Tuesday, September 23, 2014

Settings for a fast pg_restore

One thing which we do a lot for clients is moving databases from one server to another via pg_dump and pg_restore.  Since this process often occurs during a downtime, it's critical to do the pg_dump and pg_restore as quickly as possible.  Here's a few tips:
  • Use the -j multiprocess option for pg_restore (and, on 9.3, for pg_dump as well).  Ideal concurrency is generally two less than the number of cores you have, up to a limit of 8.  Users with many ( > 1000) tables will benefit from even higher levels of concurrency.
  • Doing a compressed pg_dump, copying it (with speed options), and restoring on the remote server is usually faster than piping output unless you have a very fast network.
  • If you're using binary replication, it's faster to disable it while restoring a large database, and then reclone the replicas from the new database.  Assuming there aren't other databases on the system in replication, of course.
  • You should set some postgresql.conf options for fast restore.
"What postgresql.conf options should I set for fast restore?" you ask?  Well, let me add a few caveats first:
  • The below assumes that the restored database will be the only database running on the target system; they are not safe settings for production databases.
  • It assumes that if the pg_restore fails you're going to delete the target database and start over.
  • These settings will break replication as well as PITR backup.
  • These settings will require a restart of PostgreSQL to get to production settings afterwards.
  • You will need to run ANALYZE manually after the load is done.
shared_buffers = 1/2 of what you'd usually set
maintenance_work_mem = 1GB-2GB
fsync = off
synchronous_commit = off
wal_level = minimal
full_page_writes = off
wal_buffers = 64MB
checkpoint_segments = 256 or higher
max_wal_senders = 0
wal_keep_segments = 0
archive_mode = off
autovacuum = off
all activity logging settings disabled

Some more notes:
  • you want to set maintenance_work_mem as high as possible, up to 2GB, for building new indexes.  However, since we're doing concurrent restore, you don't want to get carried away; your limit should be (RAM/(2*concurrency)), in order to maintain somewhat of an FS buffer.  This is a reason why you might turn concurrency down, if you have only a few large tables in the database.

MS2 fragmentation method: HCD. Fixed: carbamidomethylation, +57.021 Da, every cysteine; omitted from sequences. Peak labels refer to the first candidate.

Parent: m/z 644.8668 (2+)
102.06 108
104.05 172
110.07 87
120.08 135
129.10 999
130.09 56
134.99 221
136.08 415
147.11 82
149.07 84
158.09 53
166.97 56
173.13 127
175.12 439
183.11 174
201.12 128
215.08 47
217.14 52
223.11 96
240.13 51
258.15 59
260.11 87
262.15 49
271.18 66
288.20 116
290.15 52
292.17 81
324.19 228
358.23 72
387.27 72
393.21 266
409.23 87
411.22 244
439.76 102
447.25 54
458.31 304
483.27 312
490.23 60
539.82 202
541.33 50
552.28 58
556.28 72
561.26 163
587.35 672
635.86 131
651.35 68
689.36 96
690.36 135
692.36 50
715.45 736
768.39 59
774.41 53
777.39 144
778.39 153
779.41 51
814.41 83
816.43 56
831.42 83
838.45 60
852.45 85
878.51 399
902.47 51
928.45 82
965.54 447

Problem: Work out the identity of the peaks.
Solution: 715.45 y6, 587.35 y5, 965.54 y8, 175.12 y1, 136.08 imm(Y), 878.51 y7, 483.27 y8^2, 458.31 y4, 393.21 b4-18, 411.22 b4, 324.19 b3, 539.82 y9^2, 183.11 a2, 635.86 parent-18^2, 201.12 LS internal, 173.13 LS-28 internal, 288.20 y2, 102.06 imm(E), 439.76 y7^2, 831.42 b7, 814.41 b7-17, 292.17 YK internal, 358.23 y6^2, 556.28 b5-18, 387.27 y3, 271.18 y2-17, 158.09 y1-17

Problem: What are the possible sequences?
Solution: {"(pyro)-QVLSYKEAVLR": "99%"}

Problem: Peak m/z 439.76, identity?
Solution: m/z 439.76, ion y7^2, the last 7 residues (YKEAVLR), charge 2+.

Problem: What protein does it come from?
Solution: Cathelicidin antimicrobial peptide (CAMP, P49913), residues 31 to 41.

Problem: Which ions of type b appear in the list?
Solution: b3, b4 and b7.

• checkpoint_segments should be set high, but requires available disk space, at the rate of 1GB per 32 segments.  This is in addition to the space you need for the database.
Have fun!



Thursday, September 18, 2014

Finding Duplicate Indexes

Recently a client asked us to help them find and weed out duplicate indexes.  We had some old queries to do this, but they tended to produce a lot of false positives, and in a database with over 2000 indexes that wasn't going to cut it.  So I rewrote those queries to make them a bit more intelligent and discriminating, and to supply more information to the user on which to base decisions about whether to drop an index.

Here's the first query, which selects only indexes which have exactly the same columns.  Let me explain the columns of output it produces:
  • schema_name, table_name, index_name: the obvious
  • index_cols: a comma-delimited list of index columns
  • indexdef: a CREATE statement for how the index was created, per pg_indexes view
  • index_scans: the number of scans on this index per pg_stat_user_indexes
Now, go run in on your own databases.  I'll wait.

So, you probably noticed that we still get some false positives, yes?  That's because an index can have all the same columns but still be different.  For example, it could use varchar_pattern_ops, GiST, or be a partial index.  However, we want to see those because often they are functionally duplicates of other indexes even though they are not exactly the same.  For example, you probably don't need both an index on ( status WHERE cancelled is null ) and on ( status ).

What about indexes which contain all of the columns of another index, plus some more?  Like if you have one index on (id, name) you probably don't need another index on just (id).  Well, here's a query to find partial matches.

This second query looks for indexes where one index contains all of the same columns as a second index, plus some more, and they both share the same first column.  While a lot of these indexes might not actually be duplicates, a lot of them will be.

Obviously, you could come up with other variations on this, for example searching for all multicolumn indexes with the same columns in a different order, or indexes with the same first two columns but others different.  To create your own variations, the key is to edit the filter criteria contained in this clause:

WHERE EXISTS ( SELECT 1
    FROM pg_index as ind2
    WHERE ind.indrelid = ind2.indrelid
    AND ( ind.indkey @> ind2.indkey
     OR ind.indkey <@ ind2.indkey )
    AND ind.indkey[0] = ind2.indkey[0]
    AND ind.indkey <> ind2.indkey
    AND ind.indexrelid <> ind2.indexrelid
)


... and change it to figure out the factors which give you the most real duplicates without missing anything.

Happy duplicate-hunting!

Tuesday, August 26, 2014

Portland schedule, revised

Just so folks know:  due to unsurmountable issues, I will not make it to DjangoCon this year.  My apologies for anyone who was planning on attending my sessions there.  However, I will be at both the Portland pgDay and FOSS4G.  See you in Portland, just later.

Monday, August 25, 2014